Warrenpoint – From Narnia to the Game of Thrones

Written by Marion Clarke 
(One of the runner-up entries in the City, Town or Village Writing Competition.)

Twilight at Narrow Water, Warrenpoint
Twilight at Narrow Water, Warrenpoint

“I have seen landscapes, notably in the Mourne Mountains and southwards which under a particular light made me feel that at any moment a giant might raise his head over the next ridge.” –  C. S. Lewis

It’s easy to see how the Kingdom of Mourne, as this area is sometimes known, inspired C. S. Lewis when he was creating the magical landscape of Narnia. This is especially true if you visit in winter when fir trees on the lower slopes of the Mournes are dusted with snow.

With tales of fairy folk and giants in abundance, it’s no surprise that the east coast of Northern Ireland has bewitched novelists, poets, artists and songwriters for many years, and more recently, of course, the production team behind Game of Thrones. What better location for the fantasy series than the majestic mountains, rich woodland and unique features of the rugged north coast.

The Mountains of Mourne Dusted with Snow
The Mountains of Mourne dusted with snow

The seaside town of Warrenpoint, with its unspoilt views of Carlingford Lough, is a good place to use as a base when exploring the area. This small town, with its Victorian terraces and wide streets, has one of the largest squares in Ireland where Fair Days were held up until the 1950s. During the Maiden of Mournes Festival in August, an open-air fun fair takes up residence and on warm evenings a twilight walk along the marine promenade is a very pleasant experience.

The town also possesses an extremely well-kept municipal park with an Edwardian bandstand that hosts regular concerts by local silver bands in summer months. During colder spells, an Irish Coffee or hot whiskey in front of an open fire is very welcoming.

Carlingford Lough and Warrenpoint
Carlingford Lough and Warrenpoint

With several local and international festivals held in the area annually, music lovers come back again and again to enjoy a host of free gigs around the town, particularly at the end of May during the Blues on the Bay Festival in Warrenpoint.

This event has indoor and outdoor sessions featuring local artists and and more legendary performers, such as Van Morrison, Peter Green and Mud Morganfield (son of Muddy Waters). In July, the Fiddlers Green Festival in the nearby village of Rostrevor includes events as diverse as a literary pub crawl, outdoor ceilis and art exhibitions.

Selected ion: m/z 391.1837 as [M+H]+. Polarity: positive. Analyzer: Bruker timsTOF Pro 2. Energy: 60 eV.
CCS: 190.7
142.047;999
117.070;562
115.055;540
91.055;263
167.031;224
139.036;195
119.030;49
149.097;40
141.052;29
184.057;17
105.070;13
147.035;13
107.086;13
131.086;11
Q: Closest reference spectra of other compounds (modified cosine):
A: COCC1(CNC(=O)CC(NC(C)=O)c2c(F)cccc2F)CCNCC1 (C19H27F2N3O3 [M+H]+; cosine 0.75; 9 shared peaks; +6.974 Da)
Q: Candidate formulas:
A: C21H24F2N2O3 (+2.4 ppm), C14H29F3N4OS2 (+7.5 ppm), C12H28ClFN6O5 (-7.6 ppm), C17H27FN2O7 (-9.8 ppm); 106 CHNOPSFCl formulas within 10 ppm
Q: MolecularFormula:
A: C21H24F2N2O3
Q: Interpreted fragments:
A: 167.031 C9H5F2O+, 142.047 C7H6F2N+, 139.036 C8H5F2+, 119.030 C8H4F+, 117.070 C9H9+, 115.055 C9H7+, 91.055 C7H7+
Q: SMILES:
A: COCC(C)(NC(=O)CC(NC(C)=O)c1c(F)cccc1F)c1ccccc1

Keen golfers can avail of the 18-hole Parkland Course at Warrenpoint Golf Club, established in 1893 and for water sports and action lovers there is the East Coast Adventure Centre on the seafront and two newly-built mountain bike trails in nearby Rostrevor. Hill walkers are, naturally, in their element, as the Mournes offer an unrivalled network of paths and tracks, providing incredible opportunities for exploration.

The Giant's Causeway
The Giant’s Causeway

There are two widely renowned walking festivals that take place annually: the Mourne International Walking Festival and the Wee Binnian Walking Festival. Both offer guided hill walking that caters for both the novice and seasoned walker and there are plenty of opportunities for socializing with like-minded individuals.

If you prefer your relaxation indoors, you can chill out and people-watch in the foyer of one of the town’s three hotels, The Whistledown, The Balmoral and The Lough and Quay.

The three hotel restaurants, of course, offer fine dining but there is a wide selection of places to eat in Warrenpoint. Coffee shops entice customers with a range of gourmet sandwiches and home baked cakes; traditional pubs and bistros specialise in locally caught fish or tapas and stone-cooked steak, pizza and pasta. On the main street, Bennetts Seafood Bar & Grill also houses a wine warehouse at the back, so you can take a bottle of your favourite wine to enjoy at home.

Carrick-a-Rede Rope Bridge
Carrick-a-Rede Rope Bridge

In The Lough and Quay on the promenade, you can savour a range of craft beers on draught as you look across the lough to the Cooley Peninsula in the Republic of Ireland, not forgetting, of course, to sample the famous Irish whiskeys on offer.

If you intend to go sightseeing, the choice of trips that are do-able in one day is impressive; from Belfast’s Titanic Exhibition to the Giant’s Causeway, the Carrick-a-Rede Rope Bridge or Bushmills Distillery in County Antrim. Get up early and ask the delicatessen in the local supermarket or one of the many sandwich bars to make you up a tasty baguette to take on your journey. On your return, head for the bar at the Lough and Quay bar for some music and  night cap.

I guarantee you’ll enjoy your stay so much that you’ll definitely come back – just for the craic! And possibly you’ll be inspired to create a story of your own or maybe a painting or two.

Posted 25th July 2015 by Steve Hanson on behalf of Marion Clarke. The first three photographs were supplied by Marion Clarke after the Writing Competition had been judged. The first and third photographs are of paintings by the author.